TV equals unhappy

Tim Jones links to a Reuters study showing that people who are “unhappy” watch 30% more television than people who are “very happy.” In his commentary he asks “Why watch when you can be doing?” Why watch someone else cook when you could be whipping up a fabulous meal for your own dinner table?

TV isn’t all bad. It can convey information very accurately. For instance, two of my favorite programs of the last three years have been This Old House and The Old Yankee Workshop. Both of these are very educational, and the dynamic media of television works well as a learning device. News can be a reasonable use of the boob tube as well, although that requires sound journalism on the part of the news company. When she worked at the paper, my wife constantly bemoaned how the local news stations did little more than take headlines out of the newspapers and create a story by putting a camera on someone standing “live” in front of a sign in the middle of the night. Needless to say, most television media aren’t up to the standards of print or radio.


Even television as amusement retains some value. Sitcoms and dramas tell stories, and stories are an important part of humanity and culture. Granted, there are a lot of crappy stories told via television, but many others are quite good. The fatal flaw of TV entertainment is that it becomes formulaic. A broadcasting company finds something that works and works to exploit that to the nth degree to get as many advertising dollars out of a program as possible. Regardless, there are good stories such as the Gilmore Girls and The Office that partially redeem the medium.

Tim’s question, though, is a very good one. Why watch when you could be doing? Why sit in front of a lit up electronic box when you could be interacting with actual objects or people. Part of the reality is that the TV doesn’t talk back. If a show offends you, you can ignore it because you don’t have a real relationship with the thing; this is especially true of television as entertainment.

I often lament the amount of time that I spend in front of the TV. I sit in front of a computer at the office almost all day long, why in my right mind would I want to go home and sit in front of a screen again? Part of my reality is that I’m married, and television (and its stories) are something my wife enjoys. However, she isn’t idle when she watches Grey’s Anatomy or Bones like I tend to be. She knits or crochets, a picture of the classic multitasking female.

I’m just learning to do this. The progress I’ve made on my website has largely been sitting at the laptop while she knits while Ugly Betty plays in the background. Most of her shows I’m not all that interested in; I can’t multitask during programs that I like.

Since my ceramics studio is in the garage, I’m trying to sculpt in the TV room now. Clay is a bit too cold to work with comfortably during the winter months in an unheated garage. So far this has been fairly successful. I’ve finished a few smaller cloud forms this way. It has its limitations though. Larger pieces are hard to manage in the indoor space. More complicated forms are also problematic if you want to pay any attention to the show at all.

Photo from Wikipedia by Oliver Kurmis.


About pcNielsen
Paul Nielsen founded The Aesthetic Elevator late in 2005. He owns a piece of paper, located somewhere in his house (not on the wall), stating that he earned a B.F.A. from the University of Nebraska around about 2001. While there, he studied studied architecture, graphic design and ceramics, graduating with a degree in studio art. Paul presently serves as communications manager for a small non-profit doing their print design and marketing. He spends as much time sculpting in his studio as possible — which is not nearly enough. Visit his website at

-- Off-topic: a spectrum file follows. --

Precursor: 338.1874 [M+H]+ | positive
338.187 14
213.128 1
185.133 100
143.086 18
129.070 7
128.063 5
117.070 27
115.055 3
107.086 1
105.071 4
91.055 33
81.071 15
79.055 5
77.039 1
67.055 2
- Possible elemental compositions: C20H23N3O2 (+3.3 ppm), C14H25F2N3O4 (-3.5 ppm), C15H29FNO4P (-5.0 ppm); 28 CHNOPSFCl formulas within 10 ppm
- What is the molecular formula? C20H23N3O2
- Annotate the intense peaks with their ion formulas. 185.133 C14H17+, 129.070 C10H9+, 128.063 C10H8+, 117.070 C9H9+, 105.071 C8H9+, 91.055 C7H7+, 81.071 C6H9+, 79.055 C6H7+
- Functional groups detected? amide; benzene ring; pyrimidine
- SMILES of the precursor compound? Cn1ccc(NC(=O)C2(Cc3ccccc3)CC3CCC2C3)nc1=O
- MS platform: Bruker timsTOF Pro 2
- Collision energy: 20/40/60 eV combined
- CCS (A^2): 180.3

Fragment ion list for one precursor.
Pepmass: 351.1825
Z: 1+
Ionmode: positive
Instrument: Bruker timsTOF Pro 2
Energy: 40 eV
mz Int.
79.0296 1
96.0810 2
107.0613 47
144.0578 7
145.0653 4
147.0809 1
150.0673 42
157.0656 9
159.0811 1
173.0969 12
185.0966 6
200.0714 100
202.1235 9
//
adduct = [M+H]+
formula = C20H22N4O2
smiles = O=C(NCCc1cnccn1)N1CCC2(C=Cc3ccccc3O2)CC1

3 Responses to TV equals unhappy

  1. Tim J. says:

    The kicker is that there are really a lot of great and worthwhile things on television (not to mention the internet). More, in fact, than anyone ought to allow themselves to watch.

    The internet has the advantage of being more interactive and self-directed. There is at least the possibility of some substantive communication. One could do some very worthwhile research on the web.

    Personally, I have really enjoyed blogging, and it could easily become more of a distraction for me.

    It has been a true pleasure to get to “know” a lot of the people I have met through blogging, and I consider some of them actual friends, though it sounds funny to say that about people you have never (or very rarely) seen.

    Still, it ought not be a substitute for real families and real neighbors (I’m preaching to myself here, mainly).

  2. Sarah Irani says:

    Have you read Neil Postman’s book, Amusing Ourselves to Death? He makes a very convincing argument that stupid tv shows are benign, but “educational” television and “news” are dangerous. Very interesting read.

    Rod Dreher thinks that the internet is “an intellectual’s television.” It still wastes hours and hours and prevents us from connecting face-to-face with actual humans. I don’t disagree with him, but I love surfing the net!

  3. pNielsen says:

    I’ve heard of that book but haven’t read it. Why does he say educational/news programs are dangerous?

    And yes, the internet is just as easy to waste time on as TV!

Leave a Reply

Fill in your details below or click an icon to log in: Logo

You are commenting using your account. Log Out /  Change )

Google+ photo

You are commenting using your Google+ account. Log Out /  Change )

Twitter picture

You are commenting using your Twitter account. Log Out /  Change )

Facebook photo

You are commenting using your Facebook account. Log Out /  Change )


Connecting to %s

%d bloggers like this: